From Microphones to Host Sites: How Much Does Inbound Video Cost?

Microphones, cameras, editing software - there's a lot of equipment you'll need to start creating inbound videos. But how much is it going to cost?

Written by Jacob Stear
Inbound video |   4 minute read

You’ve got to spend money to make money and that’s especially true when it comes to creating inbound videos. They’re effective, engaging and will boost your next marketing campaign, but they come at a cost.

If you’re starting to shop around for the equipment and software you’ll need, then here’s what it’s going to cost you.

Video Equipment

What You’ll Need to Make an Inbound Video: The Basics

A Camera

Obviously. You can shoot quick videos on your smartphone but for most video types, you’re going to want to invest in a camera. If you aren’t especially proficient when it comes to cameras, then we’d definitely recommend getting one at the cheaper end of the scale to have a play with.

Cameras like the Nikon D3300 have everything you need to get started and are available for less than £300.

A Microphone

You can create the perfect video but if the audio’s no good, then the whole video is unusable. If you’re looking for a microphone that you can just plug in and use without worrying about intricate audio settings, then we’d recommend the Blue Yeti.

It’s normally around £100 for a Blue Yeti microphone but you’ll also need to find some clip-on mics if you’ll be doing pieces to camera or interviews.

Editing Software

Apple iMovie is a good place to start if you’re unfamiliar with editing software. It’s easy to use and there are plenty of tutorials out there to help if you get stuck. You won’t find many bells and whistles, but it can get the job done and it’s free to download as long as you’re already using a Mac.

Extra Bits and Pieces

A camera, microphone and editing software are the key components of an inbound video, but without these extra bits of equipment, you’re going to struggle. It’s easy to forget about this stuff when you’re starting out with video creation, so make sure to keep them in mind so you aren’t met with any unwanted bills.

SD Cards are essential and you’ll need to pay around £20 for a 64GB one that’s compatible with your camera. To make sure your shots are professional, you’ll need a tripod which is another £30. Lighting, batteries and screen recording software are other essentials you’ll want to get your hands on.

Choose a host site for your videos so that they’re all in one place and easy to find. YouTube is completely free but there’s a lot of competition. There are other options, like Wistia, Vidyard and Vimeo, so have a look around and find the right one to suit you. You’ll need to pay for some of them but there are extra benefits like detailed analytics, ad-free videos and useful integrations.

With a bit of savvy online shopping, we’re probably going to get everything we need for less than £750. Not bad for a first attempt at inbound video. It’s a good way of learning how things work but you’ll need to reinvest in more advanced gear to avoid being restricted in what you create.

What You’ll Need to Make an Inbound Video: Advanced Level

A Camera

Again, obviously. If you want a state-of-the-art camcorder to create your inbound videos then you’ll want something like the Sony PMW-EX1. It’s going to be able to deal with anything you need it to, capturing footage in stunning quality. You’ll need to fork out upwards of £5,000 though.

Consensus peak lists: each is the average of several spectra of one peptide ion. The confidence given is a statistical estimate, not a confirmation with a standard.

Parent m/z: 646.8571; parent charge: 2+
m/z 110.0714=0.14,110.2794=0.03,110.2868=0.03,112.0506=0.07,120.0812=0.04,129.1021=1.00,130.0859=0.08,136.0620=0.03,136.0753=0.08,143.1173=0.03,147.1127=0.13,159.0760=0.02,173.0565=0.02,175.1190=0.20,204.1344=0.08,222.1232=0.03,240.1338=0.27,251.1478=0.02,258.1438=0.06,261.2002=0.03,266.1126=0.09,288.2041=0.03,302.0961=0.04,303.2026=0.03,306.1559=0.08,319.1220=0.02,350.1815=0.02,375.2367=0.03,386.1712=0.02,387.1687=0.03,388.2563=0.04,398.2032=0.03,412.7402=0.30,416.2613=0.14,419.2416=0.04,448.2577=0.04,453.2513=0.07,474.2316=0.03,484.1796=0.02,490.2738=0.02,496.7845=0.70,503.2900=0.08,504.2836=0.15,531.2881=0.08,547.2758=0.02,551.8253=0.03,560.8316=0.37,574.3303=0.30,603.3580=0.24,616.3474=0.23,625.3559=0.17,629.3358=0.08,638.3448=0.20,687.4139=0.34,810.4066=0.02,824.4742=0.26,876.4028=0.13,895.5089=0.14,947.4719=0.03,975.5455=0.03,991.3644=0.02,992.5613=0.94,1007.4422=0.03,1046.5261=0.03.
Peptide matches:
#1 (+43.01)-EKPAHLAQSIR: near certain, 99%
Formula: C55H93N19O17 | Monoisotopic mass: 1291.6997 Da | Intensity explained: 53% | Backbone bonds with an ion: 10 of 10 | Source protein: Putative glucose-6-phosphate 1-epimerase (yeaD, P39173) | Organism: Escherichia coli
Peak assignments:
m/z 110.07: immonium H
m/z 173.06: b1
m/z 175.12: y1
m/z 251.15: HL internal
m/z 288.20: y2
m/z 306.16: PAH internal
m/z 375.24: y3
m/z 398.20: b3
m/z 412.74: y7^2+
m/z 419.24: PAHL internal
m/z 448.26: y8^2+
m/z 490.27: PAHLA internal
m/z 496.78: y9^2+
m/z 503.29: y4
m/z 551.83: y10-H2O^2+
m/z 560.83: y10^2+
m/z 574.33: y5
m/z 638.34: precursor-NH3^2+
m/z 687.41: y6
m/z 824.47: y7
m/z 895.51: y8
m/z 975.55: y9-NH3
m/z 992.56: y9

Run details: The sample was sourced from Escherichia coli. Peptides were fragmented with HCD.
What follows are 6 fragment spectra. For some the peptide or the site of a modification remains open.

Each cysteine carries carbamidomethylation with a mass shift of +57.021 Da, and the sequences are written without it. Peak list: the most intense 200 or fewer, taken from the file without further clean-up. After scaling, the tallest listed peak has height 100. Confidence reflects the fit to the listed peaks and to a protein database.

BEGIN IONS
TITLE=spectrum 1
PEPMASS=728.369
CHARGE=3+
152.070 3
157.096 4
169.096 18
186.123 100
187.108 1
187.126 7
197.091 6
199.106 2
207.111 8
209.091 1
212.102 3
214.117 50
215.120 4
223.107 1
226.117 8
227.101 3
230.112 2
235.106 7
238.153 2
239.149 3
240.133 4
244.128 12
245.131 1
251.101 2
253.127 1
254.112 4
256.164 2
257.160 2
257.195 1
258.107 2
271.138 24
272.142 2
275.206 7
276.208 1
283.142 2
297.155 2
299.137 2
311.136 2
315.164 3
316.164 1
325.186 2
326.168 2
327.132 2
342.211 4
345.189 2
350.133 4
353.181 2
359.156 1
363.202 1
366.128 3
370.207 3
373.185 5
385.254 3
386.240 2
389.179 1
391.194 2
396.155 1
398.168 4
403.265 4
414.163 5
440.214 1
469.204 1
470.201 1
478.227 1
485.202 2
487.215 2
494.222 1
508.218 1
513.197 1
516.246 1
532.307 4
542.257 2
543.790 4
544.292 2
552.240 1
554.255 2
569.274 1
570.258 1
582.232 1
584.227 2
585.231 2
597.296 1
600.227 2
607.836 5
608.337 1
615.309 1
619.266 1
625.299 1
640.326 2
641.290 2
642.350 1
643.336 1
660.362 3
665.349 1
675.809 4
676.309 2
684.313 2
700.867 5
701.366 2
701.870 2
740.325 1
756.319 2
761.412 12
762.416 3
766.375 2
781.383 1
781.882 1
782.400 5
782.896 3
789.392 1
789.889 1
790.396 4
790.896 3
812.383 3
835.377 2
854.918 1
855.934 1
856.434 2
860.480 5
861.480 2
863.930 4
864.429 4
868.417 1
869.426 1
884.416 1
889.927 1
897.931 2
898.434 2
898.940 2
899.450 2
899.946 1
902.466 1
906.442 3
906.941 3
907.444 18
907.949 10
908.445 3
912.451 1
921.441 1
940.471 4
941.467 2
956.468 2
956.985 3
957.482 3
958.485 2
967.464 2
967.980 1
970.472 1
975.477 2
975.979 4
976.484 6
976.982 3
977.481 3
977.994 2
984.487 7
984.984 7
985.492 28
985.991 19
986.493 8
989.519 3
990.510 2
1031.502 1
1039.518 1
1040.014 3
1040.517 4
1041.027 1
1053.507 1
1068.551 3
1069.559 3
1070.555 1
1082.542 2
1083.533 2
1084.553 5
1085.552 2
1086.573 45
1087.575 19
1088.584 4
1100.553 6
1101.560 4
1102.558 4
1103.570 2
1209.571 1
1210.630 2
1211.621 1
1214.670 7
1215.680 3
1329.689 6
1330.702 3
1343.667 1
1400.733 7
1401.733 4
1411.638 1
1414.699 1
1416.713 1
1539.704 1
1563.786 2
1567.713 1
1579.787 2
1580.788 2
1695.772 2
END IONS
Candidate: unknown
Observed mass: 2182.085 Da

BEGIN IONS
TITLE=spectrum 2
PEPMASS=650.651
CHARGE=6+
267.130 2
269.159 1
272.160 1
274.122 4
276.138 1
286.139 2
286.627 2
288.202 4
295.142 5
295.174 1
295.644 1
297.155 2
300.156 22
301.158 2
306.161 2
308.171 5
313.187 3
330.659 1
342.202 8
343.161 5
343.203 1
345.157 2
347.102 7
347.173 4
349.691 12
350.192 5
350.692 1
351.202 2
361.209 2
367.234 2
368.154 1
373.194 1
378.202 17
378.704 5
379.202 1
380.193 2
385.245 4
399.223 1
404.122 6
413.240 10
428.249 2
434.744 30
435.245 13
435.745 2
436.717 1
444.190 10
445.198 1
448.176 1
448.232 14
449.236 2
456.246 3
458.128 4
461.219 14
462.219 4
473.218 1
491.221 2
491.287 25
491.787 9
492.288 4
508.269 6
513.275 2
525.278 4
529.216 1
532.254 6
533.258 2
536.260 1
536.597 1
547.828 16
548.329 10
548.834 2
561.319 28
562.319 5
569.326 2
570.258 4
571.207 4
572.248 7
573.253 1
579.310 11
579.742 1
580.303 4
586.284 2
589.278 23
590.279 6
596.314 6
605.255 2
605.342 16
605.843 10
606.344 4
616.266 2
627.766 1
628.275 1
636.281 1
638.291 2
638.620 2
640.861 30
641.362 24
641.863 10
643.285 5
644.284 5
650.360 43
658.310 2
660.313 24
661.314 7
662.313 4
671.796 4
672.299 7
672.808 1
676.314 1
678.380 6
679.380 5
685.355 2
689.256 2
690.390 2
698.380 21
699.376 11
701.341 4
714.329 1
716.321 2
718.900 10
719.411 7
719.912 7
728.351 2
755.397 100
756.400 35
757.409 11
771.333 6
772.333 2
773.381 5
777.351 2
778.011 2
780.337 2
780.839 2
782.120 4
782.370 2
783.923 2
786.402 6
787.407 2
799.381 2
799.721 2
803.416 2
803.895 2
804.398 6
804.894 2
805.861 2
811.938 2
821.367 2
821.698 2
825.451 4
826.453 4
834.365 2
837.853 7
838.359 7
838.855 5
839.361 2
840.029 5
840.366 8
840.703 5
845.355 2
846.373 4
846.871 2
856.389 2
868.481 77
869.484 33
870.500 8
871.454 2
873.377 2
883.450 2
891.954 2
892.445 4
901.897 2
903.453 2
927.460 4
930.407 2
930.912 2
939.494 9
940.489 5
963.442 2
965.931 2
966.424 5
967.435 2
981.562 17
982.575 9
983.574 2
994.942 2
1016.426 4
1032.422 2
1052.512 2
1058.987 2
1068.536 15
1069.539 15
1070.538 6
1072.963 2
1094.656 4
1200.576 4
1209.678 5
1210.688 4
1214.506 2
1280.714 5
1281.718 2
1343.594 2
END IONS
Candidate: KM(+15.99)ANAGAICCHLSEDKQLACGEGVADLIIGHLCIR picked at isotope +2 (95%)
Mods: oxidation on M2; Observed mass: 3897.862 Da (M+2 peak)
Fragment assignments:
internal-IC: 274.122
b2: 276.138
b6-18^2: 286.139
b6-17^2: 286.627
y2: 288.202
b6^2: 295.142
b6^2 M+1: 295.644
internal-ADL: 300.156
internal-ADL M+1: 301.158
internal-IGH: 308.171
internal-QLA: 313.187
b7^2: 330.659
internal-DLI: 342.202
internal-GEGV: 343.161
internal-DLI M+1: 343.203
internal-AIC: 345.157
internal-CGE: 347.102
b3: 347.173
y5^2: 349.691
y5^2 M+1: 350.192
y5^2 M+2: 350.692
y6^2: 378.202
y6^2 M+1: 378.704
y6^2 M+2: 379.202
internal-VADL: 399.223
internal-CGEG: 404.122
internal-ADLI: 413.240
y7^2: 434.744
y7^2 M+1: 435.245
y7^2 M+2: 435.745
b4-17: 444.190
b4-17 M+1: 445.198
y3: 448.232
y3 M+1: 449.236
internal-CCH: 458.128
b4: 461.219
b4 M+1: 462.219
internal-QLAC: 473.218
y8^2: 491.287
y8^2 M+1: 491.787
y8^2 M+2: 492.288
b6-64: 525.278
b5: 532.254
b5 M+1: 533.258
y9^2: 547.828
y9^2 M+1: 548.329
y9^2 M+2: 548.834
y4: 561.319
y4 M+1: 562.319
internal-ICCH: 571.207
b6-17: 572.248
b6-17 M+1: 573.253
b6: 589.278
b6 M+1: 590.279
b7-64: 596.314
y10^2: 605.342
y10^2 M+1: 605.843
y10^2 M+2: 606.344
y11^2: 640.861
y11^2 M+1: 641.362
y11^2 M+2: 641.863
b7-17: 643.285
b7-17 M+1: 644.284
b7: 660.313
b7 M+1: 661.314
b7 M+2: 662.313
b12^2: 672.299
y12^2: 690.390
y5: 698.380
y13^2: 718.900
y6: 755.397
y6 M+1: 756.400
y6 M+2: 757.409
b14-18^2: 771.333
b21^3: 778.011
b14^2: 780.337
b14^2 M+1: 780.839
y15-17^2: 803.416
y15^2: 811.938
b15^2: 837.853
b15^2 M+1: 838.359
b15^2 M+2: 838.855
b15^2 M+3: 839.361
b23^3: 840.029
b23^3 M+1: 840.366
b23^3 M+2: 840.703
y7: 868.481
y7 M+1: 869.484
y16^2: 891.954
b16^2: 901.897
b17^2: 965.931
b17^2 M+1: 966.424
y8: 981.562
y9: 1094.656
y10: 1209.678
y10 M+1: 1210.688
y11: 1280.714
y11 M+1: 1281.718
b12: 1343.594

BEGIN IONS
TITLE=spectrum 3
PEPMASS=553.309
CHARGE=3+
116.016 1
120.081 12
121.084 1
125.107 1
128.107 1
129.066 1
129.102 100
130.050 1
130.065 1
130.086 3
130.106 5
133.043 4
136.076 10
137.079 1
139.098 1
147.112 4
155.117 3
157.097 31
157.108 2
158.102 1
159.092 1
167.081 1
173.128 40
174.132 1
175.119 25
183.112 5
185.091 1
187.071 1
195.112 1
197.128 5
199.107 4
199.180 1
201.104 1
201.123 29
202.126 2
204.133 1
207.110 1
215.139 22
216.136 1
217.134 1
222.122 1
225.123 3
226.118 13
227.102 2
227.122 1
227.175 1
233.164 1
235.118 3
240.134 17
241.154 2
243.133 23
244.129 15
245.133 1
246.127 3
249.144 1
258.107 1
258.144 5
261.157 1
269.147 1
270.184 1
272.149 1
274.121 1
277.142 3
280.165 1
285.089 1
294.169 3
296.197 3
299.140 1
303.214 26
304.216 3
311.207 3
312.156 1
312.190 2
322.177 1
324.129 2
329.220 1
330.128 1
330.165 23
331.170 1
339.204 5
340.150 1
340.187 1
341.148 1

A Microphone

The Shure SM7B will capture perfect audio. The Blue Yeti has its limits, but the Shure SM7B basically doesn’t. It’s used in studios, radio stations and podcasts because of how crisp and clear the audio quality is. It’s four times more expensive than the Blue Yeti though - usually around £400.

Editing Software

Once you’ve got your footage and audio, it’s time to edit. Programmes like Adobe Premiere Pro and Final Cut Pro X are pretty easy to get your head around and have most of the functionality you’ll need to create your videos.

For the Teams package of Adobe Premiere Pro, you’ll need to pay around £25 per month, for example.

Skills and Software

The more advanced your equipment and ambitious your videos, the harder the skills are that you’ll need to master. If you’re new to video and you’re just getting to grips with the whole process, then you’ll really feel the step up in difficulty.

At this point, you have a few options available to you.

1. Back to School

Watch video tutorials and do as much practising as you can with the equipment. You basically need to go from novice to master in as short a time as possible. Practice makes perfect but if you don’t have the time or resources to do that, then your videos are going to be low-quality.

2. Hire New Team Members

So you aren’t great at video production, that’s fine - just hire someone who is. You’ll probably need a video producer, maybe an editor and someone who’s capable at animation if that’s an avenue you want to explore. You’ve probably already guessed that these highly specialised staff don’t come cheap.

3. Work with an Experienced External Agency

If you have big ideas but not the equipment or knowhow to follow through, then you should think about working with an external agency. Video production is their bread and butter and they’ll be able to provide the crew and equipment to carry out your shoots. They can make your vision a reality.

Everything You Need to Know About Inbound Video

You’ll now have a general idea of how much it’s going to cost for your business to start creating inbound videos. Before you get started, there’s still plenty to learn to make sure you’re creating videos that are going to have the right impact on your audience.

Download our comprehensive guide now for everything you need to know about inbound video.

Learn More about Inbound Video